Simon: Well the bottom line is what journalists need is access. You want to be the one to interview a Mike Pompeo or someone like that. And to be with The Epoch Times now, it’s simple. they all want to be on The Epoch Times. And the reason is that it’s the only kind of serious newspaper online and in your mailbox on the right anymore because The Wall Street Journal sort of deserted it. So we’re growing like crazy. And I can tell your listeners here if you haven’t subscribed be there or be square as we used to say.

Leahy: So who did you interview down there?

Simon: Oh, I talked to all of them Jim Jordan. All of them. My job is not to do that. That’s (Inaudible talk) job who had the video.

Leahy: You do the reporting. You are actually a commentary.

Simon: I’m the wise guy who gives you the sense of the ‘room’.

Leahy: So Andy, let me tell you why Roger Simon is a wiseguy. Like one of the other people in this anti-lockdown party in our studio today he’s an Ivy Leaguer. He went to Dartmouth. Dartmouth is in the news today.

Simon: Yes.

Leahy: You’ve got to tell our audience about this.

Simon: We all love the cancel culture. Anyway, who’s your favorite children’s author? Well, chances are if I would say 50/50 it’s Dr. Seuss. Have you ever read Dr. Seuss to your kids? Anyway, Dr. Seuss was just canceled. Six of his books have been rescinded by the publisher. So I don’t know which ones I haven’t read the full article yet, but I hope…

Leahy: Was it green eggs and ham?

Simon: I hope it’s not If I Ran the Zoo said Gerald McGrew because I love that one.

Ogles: But anyway, I do think that is one of them, but I mean, we’ve lost our collective minds. Mr. Potato Head. It’s not inclusive enough?

Leahy: It can’t be Mr. Potato Head. It has to be Potato Head.

Simon: Right.

Leahy: Unbelievable. So Dr. Seuss’s real name was Theodor Seuss “Ted” Geisel, a Dartmouth graduate.

Simon: Who donated the copyrights to all his books in his will. He’s dead. And there are the guys at Geisel School of Medicine at Dartmouth and it was a lot of money he gave him.

Leahy: He gave the rights to Dartmouth.

Simon: As a royal alum. Let’s hope Dartmouth complains.

Leahy: So the publisher says we’re canceling six Dr. Seuss books. Andy, can you imagine Dr. Seauss being politically incorrect. Is it anti-green eggs?

Ogles: Again, we’ve lost our minds. This cancel culture of inclusivity or non-inclusivity. I mean look, if you are a dude and you want to wear a dress, wear a dress. I don’t care. But you are still a dude. (Laughter) I’m sorry. That’s the way God made you. And maybe that’s the problem that you don’t have a relationship with God and you need to get woke with yourself. If you want to get woke read scripture follow Jesus and be woke. But at the end of the day, I’m not going to hold your hand and pander to you because you’re a dude in a dress. You’re still a dude.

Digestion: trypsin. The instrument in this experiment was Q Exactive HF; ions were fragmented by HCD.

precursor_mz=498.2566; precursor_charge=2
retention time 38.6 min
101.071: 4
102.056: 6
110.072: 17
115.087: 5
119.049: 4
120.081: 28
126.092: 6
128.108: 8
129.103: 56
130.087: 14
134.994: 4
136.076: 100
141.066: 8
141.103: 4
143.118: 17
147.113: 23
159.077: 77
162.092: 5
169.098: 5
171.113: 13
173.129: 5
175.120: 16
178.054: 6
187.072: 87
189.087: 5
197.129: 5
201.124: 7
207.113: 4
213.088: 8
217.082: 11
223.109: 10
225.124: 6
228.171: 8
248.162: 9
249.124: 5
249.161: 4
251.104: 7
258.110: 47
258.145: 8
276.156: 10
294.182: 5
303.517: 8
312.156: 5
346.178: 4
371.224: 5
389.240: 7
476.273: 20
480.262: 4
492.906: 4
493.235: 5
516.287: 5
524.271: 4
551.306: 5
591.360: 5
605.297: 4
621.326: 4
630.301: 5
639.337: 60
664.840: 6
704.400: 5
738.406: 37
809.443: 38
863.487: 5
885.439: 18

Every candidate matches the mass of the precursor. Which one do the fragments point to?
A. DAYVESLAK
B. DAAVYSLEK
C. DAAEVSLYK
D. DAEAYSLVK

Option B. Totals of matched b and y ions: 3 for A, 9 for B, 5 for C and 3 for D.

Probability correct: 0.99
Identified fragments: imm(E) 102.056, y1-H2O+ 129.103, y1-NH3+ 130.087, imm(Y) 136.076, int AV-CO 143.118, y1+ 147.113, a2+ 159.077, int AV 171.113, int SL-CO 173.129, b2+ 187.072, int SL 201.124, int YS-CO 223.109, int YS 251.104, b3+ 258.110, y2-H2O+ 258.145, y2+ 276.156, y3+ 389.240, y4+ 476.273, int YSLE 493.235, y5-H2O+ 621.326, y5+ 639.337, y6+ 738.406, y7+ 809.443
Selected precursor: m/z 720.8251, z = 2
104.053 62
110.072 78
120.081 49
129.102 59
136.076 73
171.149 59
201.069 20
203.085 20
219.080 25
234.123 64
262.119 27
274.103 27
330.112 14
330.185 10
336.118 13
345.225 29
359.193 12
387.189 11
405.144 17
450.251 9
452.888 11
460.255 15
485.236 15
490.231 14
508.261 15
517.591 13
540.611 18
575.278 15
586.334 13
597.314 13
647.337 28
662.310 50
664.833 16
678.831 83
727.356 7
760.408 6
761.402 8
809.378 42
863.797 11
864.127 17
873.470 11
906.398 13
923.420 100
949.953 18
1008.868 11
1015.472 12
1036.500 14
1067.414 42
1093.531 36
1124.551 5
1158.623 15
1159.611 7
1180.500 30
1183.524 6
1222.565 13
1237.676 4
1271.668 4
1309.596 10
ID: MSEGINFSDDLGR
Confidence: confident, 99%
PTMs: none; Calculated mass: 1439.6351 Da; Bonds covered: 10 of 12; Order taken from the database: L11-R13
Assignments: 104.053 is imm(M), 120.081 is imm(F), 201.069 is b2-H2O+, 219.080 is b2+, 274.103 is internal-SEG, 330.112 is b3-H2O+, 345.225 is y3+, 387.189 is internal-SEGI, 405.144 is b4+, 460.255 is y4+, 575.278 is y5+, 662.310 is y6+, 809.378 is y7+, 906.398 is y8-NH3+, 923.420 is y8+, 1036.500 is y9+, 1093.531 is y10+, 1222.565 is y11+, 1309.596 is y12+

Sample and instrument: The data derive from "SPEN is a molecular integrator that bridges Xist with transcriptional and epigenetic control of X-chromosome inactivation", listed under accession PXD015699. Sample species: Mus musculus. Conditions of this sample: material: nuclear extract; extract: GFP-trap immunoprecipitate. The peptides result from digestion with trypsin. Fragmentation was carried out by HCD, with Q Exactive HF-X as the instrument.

Leahy: Yeah, absolutely.

Simon: But it is something that Michael said that occurs to me that it’s Dr. Seuss who came up with green eggs and ham. The left should love him.

Ogles: I don’t know.

Leahy: The left should. But again this is like the French Revolution. We have of the French Revolution and we’ve got this permanent class funded by various left-wing nut case billionaires of all these activists who don’t have any common sense whatsoever.

Simon: There may be a guillotine here in 15 minutes if we go off the air. (Laughter)

Leahy: If there is dead air when the show opens at 5:00 a.m. tomorrow morning you’ll know what happened. So I want to go back to the CPAC adventure. It’s interesting what you said as very upbeat. Now, why do you think it was upbeat? And where do you think that leads us?

Simon: Well, I think that part of the reason is up rate is that Trump is absolutely back. And he looked really good physically. A lot of people on the comments section of my Epoch Times piece were saying how much weight he lost.

Leahy: You know, it’s the old thing about Nixon back at after he lost the 1960 presidential race. Lost the governor’s race in ’62 for California. But then in ’66 and ’67, he was back. He was tanned, rested, and ready. That was the phrase. Trump you can tell just on the camera that he looked tanned, rested, and ready.

Simon: But he’s always tan. (Leahy laughs)

Leahy: That’s another story.

Simon: Yeah, but I think that dominated the whole thing and I think people have sort of figured out that the left has really overstepped and because they have overstepped it’s time to take things back and to get things on. And also it’s time to get on some of these wishy-washy Republican officials in our state and other states. One of the great things is DeSantis’s state. Everybody was saying that DeSantis should be the template for Republican governors across the country. And I really agree. How do you feel?

Ogles: Absolutely. I think DeSantis has done a great job managing COVID and defending liberty. Early on in March and April when we were all terrified he took action. But as soon as the data said otherwise, he reversed those actions and that took real courage.

Simon: The other thing that was true about CPAC is that Fauci became a curse word. (Laughter) Quite literally at the Reagan dinner Larry O’Connor who was the host.

Leahy: Larry O’Connor used to work for Breitbart and is now with the WMAL in Washington D.C. doing a great job in the afternoon.